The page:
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Guadeloupean writer Maryse Condé dies aged 90

Guadeloupe-born author Maryse Condé, who best known for novels tackling the legacy of slavery and colonialism in Africa and the Caribbean, has died aged of 90.

Condé died in her sleep at hospital in the town of Apt in southeastern France on Monday night, her husband Richard Philcox said.

She was known as one of the greatest chroniclers of the struggles and triumphs of the descendants of Africans taken as slaves to the Caribbean.

The mother of four, who once said she "did not have the confidence to present her writing to the outside world", did not pen her first book until she was nearly 40.

Often tipped for the Nobel Prize for Literature, "the grand storyteller" from the French Caribbean territory of Guadeloupe won the alternative Swedish New Academy prize in 2018.

By then the francophone novelist, with close cropped grey hair, was confined to a wheelchair with a degenerative disease.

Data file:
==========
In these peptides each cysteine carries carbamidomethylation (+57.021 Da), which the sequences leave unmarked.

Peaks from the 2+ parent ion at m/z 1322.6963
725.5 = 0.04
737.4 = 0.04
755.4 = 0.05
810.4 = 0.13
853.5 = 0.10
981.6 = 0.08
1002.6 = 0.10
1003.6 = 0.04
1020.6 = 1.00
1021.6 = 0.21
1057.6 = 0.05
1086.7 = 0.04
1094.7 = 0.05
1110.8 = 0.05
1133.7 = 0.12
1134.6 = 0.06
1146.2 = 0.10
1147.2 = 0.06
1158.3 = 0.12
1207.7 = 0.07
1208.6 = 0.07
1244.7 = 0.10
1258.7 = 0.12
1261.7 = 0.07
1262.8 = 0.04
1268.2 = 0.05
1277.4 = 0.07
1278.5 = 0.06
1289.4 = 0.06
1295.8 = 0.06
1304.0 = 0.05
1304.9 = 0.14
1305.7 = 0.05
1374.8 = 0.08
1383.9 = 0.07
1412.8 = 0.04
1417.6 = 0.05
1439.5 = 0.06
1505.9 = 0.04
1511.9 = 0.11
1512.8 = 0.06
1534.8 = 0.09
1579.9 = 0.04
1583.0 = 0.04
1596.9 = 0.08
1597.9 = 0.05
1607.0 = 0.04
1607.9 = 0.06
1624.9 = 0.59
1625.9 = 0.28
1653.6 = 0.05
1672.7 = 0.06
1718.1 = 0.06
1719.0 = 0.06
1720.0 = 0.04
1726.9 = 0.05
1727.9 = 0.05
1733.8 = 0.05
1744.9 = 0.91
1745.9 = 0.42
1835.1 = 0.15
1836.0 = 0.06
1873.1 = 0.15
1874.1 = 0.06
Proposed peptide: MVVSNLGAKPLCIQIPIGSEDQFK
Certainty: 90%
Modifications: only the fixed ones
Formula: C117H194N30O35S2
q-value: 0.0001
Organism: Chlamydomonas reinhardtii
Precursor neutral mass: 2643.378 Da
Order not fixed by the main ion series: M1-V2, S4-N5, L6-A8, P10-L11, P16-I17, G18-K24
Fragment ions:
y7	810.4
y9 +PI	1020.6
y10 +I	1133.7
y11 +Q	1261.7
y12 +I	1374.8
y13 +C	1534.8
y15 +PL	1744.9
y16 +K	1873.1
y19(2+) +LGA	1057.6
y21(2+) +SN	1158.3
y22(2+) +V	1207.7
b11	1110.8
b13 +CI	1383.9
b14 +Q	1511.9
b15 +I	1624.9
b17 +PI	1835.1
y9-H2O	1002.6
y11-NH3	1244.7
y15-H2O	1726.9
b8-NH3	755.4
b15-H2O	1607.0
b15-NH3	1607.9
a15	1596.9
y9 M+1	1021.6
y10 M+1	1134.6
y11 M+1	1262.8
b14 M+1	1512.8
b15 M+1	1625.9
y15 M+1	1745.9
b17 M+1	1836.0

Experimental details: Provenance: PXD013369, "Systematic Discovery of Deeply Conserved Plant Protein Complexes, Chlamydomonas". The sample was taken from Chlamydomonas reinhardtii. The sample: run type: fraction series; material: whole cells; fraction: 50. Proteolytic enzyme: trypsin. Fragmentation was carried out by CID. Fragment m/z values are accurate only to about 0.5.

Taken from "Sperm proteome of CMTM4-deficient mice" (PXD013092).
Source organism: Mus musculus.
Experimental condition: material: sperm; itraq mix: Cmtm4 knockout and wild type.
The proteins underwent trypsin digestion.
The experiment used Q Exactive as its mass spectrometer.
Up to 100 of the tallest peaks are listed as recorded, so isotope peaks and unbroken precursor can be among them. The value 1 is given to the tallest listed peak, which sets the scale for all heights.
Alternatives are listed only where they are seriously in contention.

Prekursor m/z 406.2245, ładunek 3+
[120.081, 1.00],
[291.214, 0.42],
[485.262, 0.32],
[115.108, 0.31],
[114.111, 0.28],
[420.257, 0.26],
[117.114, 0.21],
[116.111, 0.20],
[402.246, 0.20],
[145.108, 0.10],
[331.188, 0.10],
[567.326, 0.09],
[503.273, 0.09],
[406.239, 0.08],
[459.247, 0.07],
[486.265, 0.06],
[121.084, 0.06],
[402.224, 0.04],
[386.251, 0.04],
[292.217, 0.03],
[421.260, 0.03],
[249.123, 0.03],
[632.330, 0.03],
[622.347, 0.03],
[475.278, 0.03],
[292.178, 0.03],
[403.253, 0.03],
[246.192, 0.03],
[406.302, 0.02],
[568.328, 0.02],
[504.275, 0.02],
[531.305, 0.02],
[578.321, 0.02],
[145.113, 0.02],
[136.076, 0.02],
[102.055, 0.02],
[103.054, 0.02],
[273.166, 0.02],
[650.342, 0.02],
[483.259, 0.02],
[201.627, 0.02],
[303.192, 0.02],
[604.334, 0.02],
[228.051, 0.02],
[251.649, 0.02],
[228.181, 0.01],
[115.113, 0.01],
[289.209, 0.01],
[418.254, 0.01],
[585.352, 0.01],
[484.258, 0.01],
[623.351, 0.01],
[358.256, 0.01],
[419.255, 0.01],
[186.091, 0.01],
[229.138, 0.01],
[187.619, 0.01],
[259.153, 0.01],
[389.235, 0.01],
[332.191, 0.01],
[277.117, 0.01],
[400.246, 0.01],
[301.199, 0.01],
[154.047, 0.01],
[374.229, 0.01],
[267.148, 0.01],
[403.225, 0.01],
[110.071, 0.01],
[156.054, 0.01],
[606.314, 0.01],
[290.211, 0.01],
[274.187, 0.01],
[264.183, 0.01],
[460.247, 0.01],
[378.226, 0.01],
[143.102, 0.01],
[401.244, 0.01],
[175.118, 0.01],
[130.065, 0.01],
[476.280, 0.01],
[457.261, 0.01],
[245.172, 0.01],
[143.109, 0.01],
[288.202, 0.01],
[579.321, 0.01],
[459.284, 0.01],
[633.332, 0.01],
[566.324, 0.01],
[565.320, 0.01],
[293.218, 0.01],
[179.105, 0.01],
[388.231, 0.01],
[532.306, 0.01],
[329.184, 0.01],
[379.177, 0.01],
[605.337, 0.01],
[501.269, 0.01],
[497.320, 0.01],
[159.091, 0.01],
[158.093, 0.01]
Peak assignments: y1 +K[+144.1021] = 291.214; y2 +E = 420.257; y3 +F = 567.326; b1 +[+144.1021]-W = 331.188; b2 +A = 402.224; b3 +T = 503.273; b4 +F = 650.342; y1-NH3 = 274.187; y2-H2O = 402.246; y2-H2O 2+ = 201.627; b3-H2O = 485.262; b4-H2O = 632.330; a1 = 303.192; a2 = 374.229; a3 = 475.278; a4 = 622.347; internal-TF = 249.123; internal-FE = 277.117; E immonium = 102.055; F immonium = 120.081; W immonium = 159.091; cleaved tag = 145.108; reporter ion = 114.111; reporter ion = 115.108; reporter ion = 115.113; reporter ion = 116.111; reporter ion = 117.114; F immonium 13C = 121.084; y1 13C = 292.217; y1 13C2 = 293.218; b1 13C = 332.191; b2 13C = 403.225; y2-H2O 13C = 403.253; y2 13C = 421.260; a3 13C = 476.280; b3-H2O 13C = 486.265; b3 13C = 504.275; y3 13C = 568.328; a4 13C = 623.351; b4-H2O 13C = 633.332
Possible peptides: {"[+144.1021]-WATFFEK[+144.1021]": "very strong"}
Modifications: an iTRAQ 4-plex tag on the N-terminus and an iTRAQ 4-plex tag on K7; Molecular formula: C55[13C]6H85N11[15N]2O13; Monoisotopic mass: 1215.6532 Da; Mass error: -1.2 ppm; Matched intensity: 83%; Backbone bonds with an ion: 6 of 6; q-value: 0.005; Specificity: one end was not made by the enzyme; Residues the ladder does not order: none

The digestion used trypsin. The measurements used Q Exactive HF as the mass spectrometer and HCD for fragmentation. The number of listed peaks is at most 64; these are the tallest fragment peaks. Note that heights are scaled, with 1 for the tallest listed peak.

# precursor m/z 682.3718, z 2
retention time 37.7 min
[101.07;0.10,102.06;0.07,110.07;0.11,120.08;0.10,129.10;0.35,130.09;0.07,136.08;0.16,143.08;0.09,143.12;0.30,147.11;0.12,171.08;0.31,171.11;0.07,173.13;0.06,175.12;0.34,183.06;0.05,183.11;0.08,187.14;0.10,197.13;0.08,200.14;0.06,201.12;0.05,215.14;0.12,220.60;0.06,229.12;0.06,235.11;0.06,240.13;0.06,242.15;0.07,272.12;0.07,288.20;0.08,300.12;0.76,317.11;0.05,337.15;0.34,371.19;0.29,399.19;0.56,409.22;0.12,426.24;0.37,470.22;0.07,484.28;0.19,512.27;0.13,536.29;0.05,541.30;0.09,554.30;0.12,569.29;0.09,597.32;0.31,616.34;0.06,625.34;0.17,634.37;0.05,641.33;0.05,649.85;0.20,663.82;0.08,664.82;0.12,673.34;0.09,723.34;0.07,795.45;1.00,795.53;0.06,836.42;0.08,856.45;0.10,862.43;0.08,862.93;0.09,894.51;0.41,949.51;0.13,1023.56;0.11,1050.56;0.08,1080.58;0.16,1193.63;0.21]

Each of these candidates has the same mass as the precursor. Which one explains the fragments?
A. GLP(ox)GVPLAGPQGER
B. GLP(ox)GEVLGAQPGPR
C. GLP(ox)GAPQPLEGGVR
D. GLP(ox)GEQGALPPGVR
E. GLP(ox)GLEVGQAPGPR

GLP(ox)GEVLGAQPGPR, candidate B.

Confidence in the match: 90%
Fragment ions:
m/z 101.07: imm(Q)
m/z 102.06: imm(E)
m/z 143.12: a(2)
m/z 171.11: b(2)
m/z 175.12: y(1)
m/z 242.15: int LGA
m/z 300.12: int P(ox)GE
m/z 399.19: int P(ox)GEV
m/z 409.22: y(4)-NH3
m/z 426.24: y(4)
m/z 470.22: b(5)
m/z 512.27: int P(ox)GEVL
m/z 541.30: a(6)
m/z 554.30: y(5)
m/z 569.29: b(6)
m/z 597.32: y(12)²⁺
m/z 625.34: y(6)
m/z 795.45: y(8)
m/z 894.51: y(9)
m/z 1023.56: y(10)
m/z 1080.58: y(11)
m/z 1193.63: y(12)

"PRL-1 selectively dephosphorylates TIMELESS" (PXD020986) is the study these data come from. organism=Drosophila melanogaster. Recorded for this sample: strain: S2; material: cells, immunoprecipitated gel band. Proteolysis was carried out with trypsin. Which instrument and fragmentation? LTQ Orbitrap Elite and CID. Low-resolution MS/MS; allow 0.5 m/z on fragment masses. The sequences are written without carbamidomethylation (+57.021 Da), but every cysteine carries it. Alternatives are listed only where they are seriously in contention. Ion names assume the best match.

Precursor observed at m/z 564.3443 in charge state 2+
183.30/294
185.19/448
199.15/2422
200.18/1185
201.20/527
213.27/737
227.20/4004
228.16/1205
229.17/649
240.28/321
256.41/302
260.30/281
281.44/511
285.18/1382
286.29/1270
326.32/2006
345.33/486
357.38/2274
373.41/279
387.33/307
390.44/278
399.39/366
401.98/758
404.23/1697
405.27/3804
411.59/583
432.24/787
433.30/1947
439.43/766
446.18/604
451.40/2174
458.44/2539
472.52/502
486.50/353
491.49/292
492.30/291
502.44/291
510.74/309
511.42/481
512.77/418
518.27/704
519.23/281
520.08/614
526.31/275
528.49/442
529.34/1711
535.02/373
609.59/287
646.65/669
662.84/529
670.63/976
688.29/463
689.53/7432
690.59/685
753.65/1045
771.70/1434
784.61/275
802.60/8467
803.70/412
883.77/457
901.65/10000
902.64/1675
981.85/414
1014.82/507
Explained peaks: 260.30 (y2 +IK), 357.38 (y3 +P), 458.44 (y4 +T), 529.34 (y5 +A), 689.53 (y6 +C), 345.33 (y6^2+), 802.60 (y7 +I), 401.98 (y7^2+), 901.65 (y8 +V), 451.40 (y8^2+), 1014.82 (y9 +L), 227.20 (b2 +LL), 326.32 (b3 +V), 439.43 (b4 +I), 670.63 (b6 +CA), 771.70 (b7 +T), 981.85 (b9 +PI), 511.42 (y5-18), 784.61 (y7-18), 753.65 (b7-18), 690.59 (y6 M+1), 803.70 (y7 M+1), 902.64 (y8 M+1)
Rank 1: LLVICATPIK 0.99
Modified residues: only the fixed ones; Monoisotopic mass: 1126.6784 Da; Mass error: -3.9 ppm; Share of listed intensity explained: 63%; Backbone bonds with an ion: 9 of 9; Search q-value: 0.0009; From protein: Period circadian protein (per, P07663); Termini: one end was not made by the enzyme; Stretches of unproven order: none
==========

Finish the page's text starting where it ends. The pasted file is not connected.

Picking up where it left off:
Tackling racism, corruption

Her first book Heremakhonon, which means Waiting for Happiness in the Malinke language of West Africa, centred on a Caribbean woman's disillusioned experience in Africa.

It caused a scandal in 1976 and three West African countries ordered the copies destroyed.

"In those days, the entire world was talking of the success of African socialism," she later wrote.

"I dared to say that... these countries were victims of dictators prepared to starve their populations."

She found popular and critical success with novels like Segu set in the Bambara Empire of 19th-century Mali.

But Condé still felt snubbed by the French literary establishment, never winning its top prizes.

(with AFP)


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